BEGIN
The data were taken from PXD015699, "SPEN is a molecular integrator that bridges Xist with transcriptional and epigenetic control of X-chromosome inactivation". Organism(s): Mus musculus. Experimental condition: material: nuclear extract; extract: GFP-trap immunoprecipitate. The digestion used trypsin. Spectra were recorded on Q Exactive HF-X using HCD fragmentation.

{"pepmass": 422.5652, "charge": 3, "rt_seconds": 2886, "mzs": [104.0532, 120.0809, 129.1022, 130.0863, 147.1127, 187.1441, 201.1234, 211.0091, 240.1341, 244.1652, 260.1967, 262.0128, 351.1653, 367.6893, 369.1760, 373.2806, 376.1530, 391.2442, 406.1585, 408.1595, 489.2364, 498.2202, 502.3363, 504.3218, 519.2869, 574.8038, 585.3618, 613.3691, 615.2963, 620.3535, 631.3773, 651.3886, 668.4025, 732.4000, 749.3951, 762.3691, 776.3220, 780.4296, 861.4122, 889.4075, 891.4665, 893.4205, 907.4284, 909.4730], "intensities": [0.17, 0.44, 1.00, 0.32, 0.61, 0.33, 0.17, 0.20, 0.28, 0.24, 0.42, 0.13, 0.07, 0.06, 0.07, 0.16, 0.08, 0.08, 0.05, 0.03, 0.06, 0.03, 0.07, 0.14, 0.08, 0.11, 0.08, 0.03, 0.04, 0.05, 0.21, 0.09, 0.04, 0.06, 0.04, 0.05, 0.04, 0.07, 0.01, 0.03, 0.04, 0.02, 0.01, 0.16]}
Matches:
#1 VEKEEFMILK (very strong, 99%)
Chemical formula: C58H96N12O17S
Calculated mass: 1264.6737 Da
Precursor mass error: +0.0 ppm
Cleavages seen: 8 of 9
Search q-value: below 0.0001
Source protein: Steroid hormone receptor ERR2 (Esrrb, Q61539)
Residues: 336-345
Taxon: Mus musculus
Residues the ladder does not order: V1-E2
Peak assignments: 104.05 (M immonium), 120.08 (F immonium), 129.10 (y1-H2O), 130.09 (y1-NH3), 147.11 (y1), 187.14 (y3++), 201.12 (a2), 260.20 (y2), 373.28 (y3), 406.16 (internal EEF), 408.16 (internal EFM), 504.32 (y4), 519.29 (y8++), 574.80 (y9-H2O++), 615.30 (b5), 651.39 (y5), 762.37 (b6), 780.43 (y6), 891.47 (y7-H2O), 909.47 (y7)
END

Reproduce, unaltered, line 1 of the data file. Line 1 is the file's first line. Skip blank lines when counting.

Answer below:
The data were taken from PXD015699, "SPEN is a molecular integrator that bridges Xist with transcriptional and epigenetic control of X-chromosome inactivation". Organism(s): Mus musculus. Experimental condition: material: nuclear extract; extract: GFP-trap immunoprecipitate. The digestion used trypsin. Spectra were recorded on Q Exactive HF-X using HCD fragmentation.